Expert Commentary

How scientists negotiate the boundaries between religion and science

2011 study from researchers at Rice and Baylor Universities published in the Journal for the Scientific Study of Religion about how scientists and academics view and religious beliefs.

Science and religion have a long history of conflict, but also of mutual study and profound debate. A 2011 study published in the Journal for the Scientific Study of Religion, “Scientists Negotiate Boundaries Between Religion and Science,” examined interviews with 275 natural and social scientists — from disciplines such as physics and chemistry to political science and psychology — to look at their views on reconciling science with religious belief.

Past research efforts have defined religious believers by such data as church or synagogue membership. This study, written by researchers at Rice and Baylor Universities, takes into account the wide range of religious beliefs that the interview subjects might have, whether or not they are actively affiliated with religious institutions.

The study’s findings include:

  • Among the scientists interviewed, 15% felt that religion and science were in permanent conflict, 15% thought they were never in conflict, and the remainder “gave specific contexts in which religion and science are in conflict and others where they are not.”
  • A majority of those who said religion and science were always in conflict said religion’s role was “a way to distinguish what science is and what it is not; this group believed scientific knowledge trumps all religious knowledge.”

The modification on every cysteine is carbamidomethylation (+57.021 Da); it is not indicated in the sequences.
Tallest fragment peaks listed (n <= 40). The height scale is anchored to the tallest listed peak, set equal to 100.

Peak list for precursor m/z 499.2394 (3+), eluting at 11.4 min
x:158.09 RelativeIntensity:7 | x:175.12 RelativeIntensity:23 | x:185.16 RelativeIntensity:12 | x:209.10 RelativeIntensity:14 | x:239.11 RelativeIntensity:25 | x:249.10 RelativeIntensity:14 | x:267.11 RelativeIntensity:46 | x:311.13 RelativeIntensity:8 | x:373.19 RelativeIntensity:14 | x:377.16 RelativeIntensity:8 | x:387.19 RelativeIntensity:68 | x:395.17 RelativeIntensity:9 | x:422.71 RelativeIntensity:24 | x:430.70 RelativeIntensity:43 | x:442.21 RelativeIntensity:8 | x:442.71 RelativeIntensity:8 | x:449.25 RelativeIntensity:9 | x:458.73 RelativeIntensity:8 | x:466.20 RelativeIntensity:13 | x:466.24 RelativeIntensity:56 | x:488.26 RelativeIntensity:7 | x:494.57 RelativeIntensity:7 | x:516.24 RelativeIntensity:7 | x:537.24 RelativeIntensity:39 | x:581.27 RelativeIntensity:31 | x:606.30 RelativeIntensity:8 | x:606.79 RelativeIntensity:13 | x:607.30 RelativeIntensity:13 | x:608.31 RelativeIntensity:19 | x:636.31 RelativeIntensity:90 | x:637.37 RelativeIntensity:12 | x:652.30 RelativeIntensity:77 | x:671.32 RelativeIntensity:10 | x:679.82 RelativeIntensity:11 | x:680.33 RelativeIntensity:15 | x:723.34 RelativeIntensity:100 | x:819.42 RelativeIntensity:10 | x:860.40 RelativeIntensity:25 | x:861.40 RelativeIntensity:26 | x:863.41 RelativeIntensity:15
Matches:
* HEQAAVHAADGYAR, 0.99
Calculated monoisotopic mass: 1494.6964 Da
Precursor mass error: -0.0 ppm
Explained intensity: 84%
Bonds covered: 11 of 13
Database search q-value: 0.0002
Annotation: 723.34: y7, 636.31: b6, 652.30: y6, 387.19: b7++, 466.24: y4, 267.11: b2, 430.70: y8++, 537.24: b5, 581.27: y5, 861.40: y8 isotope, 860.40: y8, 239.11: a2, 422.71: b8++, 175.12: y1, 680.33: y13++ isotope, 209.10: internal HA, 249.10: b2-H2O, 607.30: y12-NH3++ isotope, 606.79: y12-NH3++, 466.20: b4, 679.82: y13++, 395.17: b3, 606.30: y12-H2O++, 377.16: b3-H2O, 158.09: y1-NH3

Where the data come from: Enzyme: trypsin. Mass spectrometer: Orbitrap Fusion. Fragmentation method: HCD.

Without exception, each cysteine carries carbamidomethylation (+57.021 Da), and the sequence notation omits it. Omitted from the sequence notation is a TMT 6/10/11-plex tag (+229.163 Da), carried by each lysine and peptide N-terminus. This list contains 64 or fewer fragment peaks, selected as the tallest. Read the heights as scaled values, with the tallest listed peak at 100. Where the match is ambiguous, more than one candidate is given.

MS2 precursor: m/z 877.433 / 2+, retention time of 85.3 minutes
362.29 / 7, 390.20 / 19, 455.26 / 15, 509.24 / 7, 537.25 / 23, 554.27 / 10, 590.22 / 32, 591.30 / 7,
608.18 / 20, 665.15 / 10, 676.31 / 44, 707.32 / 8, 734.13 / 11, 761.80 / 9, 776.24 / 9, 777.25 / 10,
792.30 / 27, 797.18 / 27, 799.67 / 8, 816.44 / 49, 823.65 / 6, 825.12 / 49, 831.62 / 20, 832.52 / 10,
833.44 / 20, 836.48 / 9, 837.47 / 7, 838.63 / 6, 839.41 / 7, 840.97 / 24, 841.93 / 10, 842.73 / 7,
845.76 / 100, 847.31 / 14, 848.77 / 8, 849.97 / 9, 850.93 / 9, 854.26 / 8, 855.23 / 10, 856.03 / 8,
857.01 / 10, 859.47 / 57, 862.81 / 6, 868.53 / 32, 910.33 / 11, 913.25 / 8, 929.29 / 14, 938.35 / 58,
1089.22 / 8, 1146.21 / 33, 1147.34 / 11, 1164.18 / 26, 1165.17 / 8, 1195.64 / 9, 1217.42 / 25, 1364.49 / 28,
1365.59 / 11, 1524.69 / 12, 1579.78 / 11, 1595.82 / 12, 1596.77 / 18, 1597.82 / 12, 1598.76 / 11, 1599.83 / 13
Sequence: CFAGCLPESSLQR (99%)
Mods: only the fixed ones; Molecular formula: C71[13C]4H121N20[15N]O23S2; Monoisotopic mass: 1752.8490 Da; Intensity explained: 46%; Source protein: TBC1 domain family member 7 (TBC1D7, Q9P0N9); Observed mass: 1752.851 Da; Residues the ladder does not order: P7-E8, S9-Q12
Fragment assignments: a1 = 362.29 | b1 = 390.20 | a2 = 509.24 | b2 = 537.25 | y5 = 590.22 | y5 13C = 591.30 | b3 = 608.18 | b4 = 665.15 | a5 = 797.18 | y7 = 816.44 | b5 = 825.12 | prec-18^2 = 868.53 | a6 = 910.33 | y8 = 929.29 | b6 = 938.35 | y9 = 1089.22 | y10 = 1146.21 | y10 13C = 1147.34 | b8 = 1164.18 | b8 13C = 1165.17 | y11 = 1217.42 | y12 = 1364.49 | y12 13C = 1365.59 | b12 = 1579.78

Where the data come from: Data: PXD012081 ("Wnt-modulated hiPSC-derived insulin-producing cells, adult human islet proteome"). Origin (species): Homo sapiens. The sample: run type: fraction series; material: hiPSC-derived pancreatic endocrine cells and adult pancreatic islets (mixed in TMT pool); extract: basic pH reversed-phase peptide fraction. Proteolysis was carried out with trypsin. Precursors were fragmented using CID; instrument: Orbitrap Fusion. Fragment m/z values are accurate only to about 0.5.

• Among those who said the two categories were never in conflict viewed religion and science, for various reasons, as being “so irrelevant to one another that they were not even in conflict.”
  • The largest group — the 70% whose views were more fluid — “understood the boundaries between religion and science as largely porous, with the possibility of either one influencing the other.” Furthermore, for many, “religion was often personally important, and it shared with science some similar knowledge parameters.”
  • Distinguishing between religiosity and spirituality helps account for the fluid views of the 70% that saw less conflict between religion and science, with 68% of those surveyed considered themselves “spiritual.”

“When religion is defined as evangelicalism or fundamentalism the boundaries between religion and science — unsurprisingly, given current public debates at the time these data were collected — are strong,” the researchers state. “In contrast, however, a significant group of scientists think that religion and science are sometimes in conflict and sometimes not in conflict. In particular, these natural and social scientists view science differently when held in contrast to religion compared to the way they view science when held in contrast to spirituality. When religion is redefined as spirituality it has the potential to flow from as well as into science.”

Keywords: religion, science

About The Author